Preventing Inherited Von Willebrand Disease in the Kerry Blue Terrier

Preventing Inherited Von Willebrand Disease in the Kerry Blue Terrier

The Irish-bred, Kerry blue terrier (KBT) is historically a well-rounded working dog with its roots in hunting small game and rodents. However, their intelligence and diverse abilities have also led to their success as guard dogs and as a herding breed. Like many terriers, the KBT is known for its high energy and tends to benefit greatly from daily exercise. Though early KBTs were often selected for their tenacity and aggressiveness to perform their duties as hunters and guard dogs, these attributes historically made them less suitable companions for other dogs. However, modern breeding efforts have focused on maintaining their high energy while decreasing tendencies toward aggression.

One of the most striking attributes of the KBT is their characteristic hair coat. Kerry blue terriers are born black, but develop their beautiful, soft and wavy blue/gray coat during the first two years of life in a process of color fading, commonly referred to as “clearing”. Dogs displaying black coloration on the body after 18 months of age are disqualified from the AKC show ring. However, black on the extremities (muzzle, head, ears, tail, and feet) is allowed at any age.

This spirited breed, though relatively healthy, has developed some inherited disease concerns ...

Degenerative Myelopathy and Von Willebrand Disease I in the Bernese Mountain Dog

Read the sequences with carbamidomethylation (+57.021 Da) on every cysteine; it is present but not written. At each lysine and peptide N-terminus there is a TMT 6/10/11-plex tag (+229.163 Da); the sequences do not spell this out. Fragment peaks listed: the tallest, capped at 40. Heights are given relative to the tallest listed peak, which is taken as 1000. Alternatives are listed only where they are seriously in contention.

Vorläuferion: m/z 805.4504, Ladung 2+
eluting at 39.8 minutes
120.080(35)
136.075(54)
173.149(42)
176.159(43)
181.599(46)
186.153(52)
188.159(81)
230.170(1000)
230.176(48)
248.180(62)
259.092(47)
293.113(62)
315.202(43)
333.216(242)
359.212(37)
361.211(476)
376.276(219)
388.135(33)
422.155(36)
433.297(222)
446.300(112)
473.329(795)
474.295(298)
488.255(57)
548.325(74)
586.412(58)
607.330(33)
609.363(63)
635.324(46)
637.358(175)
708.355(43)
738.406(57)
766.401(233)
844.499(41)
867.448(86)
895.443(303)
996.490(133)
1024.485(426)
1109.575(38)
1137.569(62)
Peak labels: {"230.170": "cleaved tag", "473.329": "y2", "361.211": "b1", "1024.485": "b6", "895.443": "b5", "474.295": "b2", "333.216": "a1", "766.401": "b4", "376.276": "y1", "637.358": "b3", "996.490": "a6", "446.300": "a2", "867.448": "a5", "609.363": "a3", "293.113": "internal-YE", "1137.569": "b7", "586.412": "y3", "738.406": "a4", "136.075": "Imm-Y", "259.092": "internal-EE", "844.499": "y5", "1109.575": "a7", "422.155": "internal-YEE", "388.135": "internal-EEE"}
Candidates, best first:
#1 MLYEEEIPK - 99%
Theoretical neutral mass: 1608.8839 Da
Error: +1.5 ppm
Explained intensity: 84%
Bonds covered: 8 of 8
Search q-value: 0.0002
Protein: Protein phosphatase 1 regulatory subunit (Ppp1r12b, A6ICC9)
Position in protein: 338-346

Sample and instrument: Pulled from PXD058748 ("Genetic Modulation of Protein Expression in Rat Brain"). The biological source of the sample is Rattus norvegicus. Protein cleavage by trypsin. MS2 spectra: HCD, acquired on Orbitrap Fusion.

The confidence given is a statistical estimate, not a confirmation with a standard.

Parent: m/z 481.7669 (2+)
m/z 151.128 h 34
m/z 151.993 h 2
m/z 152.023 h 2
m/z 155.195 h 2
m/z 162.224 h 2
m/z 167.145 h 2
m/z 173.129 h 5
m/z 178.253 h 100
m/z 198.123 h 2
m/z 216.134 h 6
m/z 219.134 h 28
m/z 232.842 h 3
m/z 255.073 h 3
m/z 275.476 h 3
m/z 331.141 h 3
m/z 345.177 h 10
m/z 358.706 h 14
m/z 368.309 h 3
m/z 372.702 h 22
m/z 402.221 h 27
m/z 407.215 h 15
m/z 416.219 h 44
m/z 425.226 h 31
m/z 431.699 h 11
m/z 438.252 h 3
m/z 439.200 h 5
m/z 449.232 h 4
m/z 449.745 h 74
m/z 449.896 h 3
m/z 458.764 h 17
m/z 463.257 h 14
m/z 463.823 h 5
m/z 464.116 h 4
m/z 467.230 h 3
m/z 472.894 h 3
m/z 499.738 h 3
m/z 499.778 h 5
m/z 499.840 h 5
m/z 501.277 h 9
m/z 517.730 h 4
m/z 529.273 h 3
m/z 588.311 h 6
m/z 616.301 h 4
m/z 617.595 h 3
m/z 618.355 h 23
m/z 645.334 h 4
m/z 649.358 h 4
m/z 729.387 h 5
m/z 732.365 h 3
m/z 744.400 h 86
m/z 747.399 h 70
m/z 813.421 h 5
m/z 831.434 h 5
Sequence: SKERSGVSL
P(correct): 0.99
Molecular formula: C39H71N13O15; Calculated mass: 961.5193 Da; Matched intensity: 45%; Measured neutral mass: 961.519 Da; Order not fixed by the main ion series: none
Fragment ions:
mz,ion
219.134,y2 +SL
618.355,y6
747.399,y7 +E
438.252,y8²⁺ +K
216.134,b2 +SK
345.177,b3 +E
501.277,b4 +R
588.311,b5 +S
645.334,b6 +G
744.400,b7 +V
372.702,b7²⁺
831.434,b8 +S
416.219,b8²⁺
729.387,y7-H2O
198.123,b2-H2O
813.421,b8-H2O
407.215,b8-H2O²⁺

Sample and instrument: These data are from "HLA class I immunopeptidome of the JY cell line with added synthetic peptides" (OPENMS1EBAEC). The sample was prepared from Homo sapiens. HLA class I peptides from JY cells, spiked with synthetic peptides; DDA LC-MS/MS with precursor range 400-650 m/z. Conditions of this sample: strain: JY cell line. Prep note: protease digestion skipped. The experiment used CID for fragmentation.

Degenerative Myelopathy and Von Willebrand Disease I in the Bernese Mountain Dog

From their roots as a well-rounded Swiss farm dog, the modern Bernese mountain dog (BMD) is well known for its friendly and affectionate demeanor. This intelligent and adaptable breed has gained the love of many Americans since its introduction to the United States in 1926. In 2014 the BMD moved to 31st place in the AKC registration statistics and appears to be growing in popularity as the breed has moved up 8 places in the rankings since 2009.

Like many purebred dogs, the Bernese mountain dog is known to inherit some health issues that are of major concern to breeders. Unfortunately, genetic discoveries for some of the most concerning inherited issues for BMD breeders, such as a type of cancer known as histiocytic sarcoma, have remained elusive. However, some inherited diseases of Bernese mountain dogs can be avoided through the use of genetic testing technologies and selective breeding practices.

Degenerative Myelopathy

The late-onset neurological disease, degenerative myelopathy (DM) is one such disease that can be prevented through genetic testing. In 2009, a mutation in the canine SOD1 gene was described as a major cause of DM. Since then, the mutation has been reported in over 100 dog breeds including ...